Make up his own exercises? Does he write them up from scratch or do you follow something from other well known books such as Irons, H.L. Clarke, Schlossberg, etc.?

    I could see studying other things other than Arbans, but can't conceive how you can teach trumpet and not be familiar with Arbans.
  6. trickg

    trickg Utimate User

    Oct 26, 2003
    I doubt if it's a matter where he's not familiar with it, but I can completely see how a person can teach trumpet and make up exercises. What is playing trumpet except for working to perfect a handful of technical aspects of the trumpet so that you can employ them in a musical way? All any method book does is to hone in on those technical aspects in a structured way, and when you think about it, when those methods were first written, they were exercises that were "made up" by the writers.
  7. SmoothOperator

    SmoothOperator Mezzo Forte User

    Jul 14, 2010
    He writes them from scratch.

    He knows of Arbans, but I don't think he can tell which exercise I need to do, because he isn't that familiar with the organization...
  8. Vulgano Brother

    Vulgano Brother Moderator Staff Member

    Mar 23, 2006
    Parts Unknown
    Forgive me, but I am totally ignorant here.

    Speaking as a teacher, it is way easier to assign something written by someone else than to write out an exercise. Writing from scratch is the ultimate form of individual instruction, yet you mistrust your teacher's knowledge.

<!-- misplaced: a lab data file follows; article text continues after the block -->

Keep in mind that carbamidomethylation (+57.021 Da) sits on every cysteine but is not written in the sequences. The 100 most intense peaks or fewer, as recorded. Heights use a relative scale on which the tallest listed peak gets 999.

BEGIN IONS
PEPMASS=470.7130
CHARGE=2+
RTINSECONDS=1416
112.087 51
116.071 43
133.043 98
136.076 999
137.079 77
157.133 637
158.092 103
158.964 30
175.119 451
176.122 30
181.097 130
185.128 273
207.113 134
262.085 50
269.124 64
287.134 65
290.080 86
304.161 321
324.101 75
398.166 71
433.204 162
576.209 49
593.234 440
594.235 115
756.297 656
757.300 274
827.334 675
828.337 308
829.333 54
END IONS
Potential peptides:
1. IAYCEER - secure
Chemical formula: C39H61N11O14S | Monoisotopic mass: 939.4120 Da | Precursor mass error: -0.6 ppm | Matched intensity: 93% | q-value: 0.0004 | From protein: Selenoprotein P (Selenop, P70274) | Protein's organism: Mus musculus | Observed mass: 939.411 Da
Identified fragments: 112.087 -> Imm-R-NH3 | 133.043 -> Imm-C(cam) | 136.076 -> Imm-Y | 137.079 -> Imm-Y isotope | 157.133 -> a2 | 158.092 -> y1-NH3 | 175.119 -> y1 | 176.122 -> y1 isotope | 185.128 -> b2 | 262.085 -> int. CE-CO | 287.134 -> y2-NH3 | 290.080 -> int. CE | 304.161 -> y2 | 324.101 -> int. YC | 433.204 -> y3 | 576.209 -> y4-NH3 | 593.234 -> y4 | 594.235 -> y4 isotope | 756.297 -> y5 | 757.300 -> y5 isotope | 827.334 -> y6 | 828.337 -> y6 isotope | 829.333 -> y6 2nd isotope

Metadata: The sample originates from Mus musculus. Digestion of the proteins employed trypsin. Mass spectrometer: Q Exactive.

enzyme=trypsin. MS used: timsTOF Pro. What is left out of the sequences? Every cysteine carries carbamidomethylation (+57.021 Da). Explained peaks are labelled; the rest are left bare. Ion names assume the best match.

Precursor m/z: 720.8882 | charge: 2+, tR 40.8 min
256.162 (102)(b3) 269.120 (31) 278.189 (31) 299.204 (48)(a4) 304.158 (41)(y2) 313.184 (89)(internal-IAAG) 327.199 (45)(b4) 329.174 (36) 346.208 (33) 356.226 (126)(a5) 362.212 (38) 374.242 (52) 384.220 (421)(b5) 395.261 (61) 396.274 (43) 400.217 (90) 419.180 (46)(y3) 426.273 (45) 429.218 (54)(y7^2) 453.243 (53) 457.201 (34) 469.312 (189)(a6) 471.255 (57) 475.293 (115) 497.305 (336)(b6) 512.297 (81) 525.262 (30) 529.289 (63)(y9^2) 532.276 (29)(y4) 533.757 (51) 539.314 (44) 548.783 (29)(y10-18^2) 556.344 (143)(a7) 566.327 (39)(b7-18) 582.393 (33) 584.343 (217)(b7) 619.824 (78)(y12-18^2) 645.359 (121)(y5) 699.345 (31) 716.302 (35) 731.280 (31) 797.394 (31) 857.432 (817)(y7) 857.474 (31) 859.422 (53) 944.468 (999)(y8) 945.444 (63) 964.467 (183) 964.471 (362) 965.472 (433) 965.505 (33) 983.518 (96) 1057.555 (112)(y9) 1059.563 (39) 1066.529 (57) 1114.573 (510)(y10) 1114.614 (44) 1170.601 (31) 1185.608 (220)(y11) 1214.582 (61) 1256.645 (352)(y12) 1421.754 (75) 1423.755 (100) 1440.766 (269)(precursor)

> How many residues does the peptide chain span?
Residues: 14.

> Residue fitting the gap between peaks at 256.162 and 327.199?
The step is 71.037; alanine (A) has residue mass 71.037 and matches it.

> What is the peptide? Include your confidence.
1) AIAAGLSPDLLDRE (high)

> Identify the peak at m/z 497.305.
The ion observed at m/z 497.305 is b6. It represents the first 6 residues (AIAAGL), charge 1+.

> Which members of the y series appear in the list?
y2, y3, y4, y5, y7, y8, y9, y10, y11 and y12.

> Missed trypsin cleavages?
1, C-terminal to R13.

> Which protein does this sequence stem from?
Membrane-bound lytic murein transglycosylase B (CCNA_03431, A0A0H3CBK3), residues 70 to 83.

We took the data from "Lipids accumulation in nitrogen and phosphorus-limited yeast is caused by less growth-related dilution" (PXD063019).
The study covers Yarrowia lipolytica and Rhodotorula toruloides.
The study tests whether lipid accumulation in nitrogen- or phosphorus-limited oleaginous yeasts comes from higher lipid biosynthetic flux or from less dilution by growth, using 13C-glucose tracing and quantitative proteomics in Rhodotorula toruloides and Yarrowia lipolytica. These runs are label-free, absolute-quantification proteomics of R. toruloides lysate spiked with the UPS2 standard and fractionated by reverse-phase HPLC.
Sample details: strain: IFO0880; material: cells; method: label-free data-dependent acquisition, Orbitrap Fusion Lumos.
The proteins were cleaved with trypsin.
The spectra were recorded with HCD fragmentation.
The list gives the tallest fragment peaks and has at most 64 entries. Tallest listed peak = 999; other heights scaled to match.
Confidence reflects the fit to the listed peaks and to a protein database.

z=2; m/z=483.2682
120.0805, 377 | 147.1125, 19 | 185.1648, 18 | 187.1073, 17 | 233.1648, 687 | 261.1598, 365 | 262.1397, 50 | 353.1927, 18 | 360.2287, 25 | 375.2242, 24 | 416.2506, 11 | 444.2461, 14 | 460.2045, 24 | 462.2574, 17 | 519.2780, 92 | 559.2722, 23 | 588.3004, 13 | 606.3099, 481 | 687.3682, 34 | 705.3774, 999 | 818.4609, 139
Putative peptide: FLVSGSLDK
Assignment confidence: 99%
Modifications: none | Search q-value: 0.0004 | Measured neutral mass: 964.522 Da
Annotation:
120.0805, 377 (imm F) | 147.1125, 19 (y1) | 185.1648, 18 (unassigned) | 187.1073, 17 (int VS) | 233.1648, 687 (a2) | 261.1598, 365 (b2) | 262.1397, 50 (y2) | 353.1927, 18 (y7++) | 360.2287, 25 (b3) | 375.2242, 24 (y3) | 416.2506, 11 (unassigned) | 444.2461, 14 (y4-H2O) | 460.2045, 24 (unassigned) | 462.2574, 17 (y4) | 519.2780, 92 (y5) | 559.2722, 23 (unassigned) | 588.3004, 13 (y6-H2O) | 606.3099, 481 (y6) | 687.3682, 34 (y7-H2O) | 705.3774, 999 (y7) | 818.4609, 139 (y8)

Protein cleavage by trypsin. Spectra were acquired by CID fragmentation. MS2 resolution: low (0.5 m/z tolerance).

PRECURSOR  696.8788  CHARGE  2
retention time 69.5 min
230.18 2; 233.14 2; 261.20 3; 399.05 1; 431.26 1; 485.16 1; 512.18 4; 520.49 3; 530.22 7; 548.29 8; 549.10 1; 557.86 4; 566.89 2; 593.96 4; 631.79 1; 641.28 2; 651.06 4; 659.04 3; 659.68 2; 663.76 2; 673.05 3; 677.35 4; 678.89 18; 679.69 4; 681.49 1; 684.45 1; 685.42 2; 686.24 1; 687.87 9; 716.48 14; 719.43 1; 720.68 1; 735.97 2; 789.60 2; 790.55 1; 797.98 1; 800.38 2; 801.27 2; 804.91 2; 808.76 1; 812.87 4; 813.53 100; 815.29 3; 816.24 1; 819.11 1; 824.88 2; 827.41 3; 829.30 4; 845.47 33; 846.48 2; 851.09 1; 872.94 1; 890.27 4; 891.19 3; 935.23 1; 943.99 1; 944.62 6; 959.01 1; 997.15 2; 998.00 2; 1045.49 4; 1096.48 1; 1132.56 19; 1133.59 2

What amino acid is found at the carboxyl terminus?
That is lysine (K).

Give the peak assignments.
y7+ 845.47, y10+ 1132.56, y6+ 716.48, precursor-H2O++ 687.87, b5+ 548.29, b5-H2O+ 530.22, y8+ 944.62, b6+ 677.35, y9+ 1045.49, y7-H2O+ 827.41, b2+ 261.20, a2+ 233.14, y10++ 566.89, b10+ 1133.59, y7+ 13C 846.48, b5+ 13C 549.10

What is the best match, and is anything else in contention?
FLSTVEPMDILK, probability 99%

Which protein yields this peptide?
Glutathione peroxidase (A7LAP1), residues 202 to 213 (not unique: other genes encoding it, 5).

It may be that your teacher is writing stuff out because you are not yet good enough to tackle the Arban exercises. If you are good enough practice something from each section every day. While learning, devour all the knowledge you can; if lazy let yourself be continue spoon-fed.

    There is no law that prevents a student from knowing more than their teacher.

    That is the goal.
    Last edited: Jan 7, 2011
  9. SmoothOperator

    SmoothOperator Mezzo Forte User

    Jul 14, 2010
    I agree, theory.

    Ah but naivety is wonderful.

    I asked him about it, he said his teacher assigned all the exercises up to page 45, and that later he found out that was as far as his teacher had made it in the book.

    I have watched some of the marine band instructional videos on youtube, they did a pretty good job of demonstrating the interval technique then telling you which exercises in Arban's were good for practicing those.

    I think with the books full of exercises teachers tend to over assign and do things like say just do them all in all the keys, without regard to which exercises are appropriate for that student.
  10. veery715

    veery715 Utimate User

    Mar 6, 2007
    Ithaca NY
    Arbans isn't progressive in the usual sense of the term. Most often you will be assigned a page here and a page there not necessarily one after the other.

    As far as your first question, no matter how long you play, even if you play as long as you live, you will never "get through" it. There will always be a benefit in returning to Arban for practice.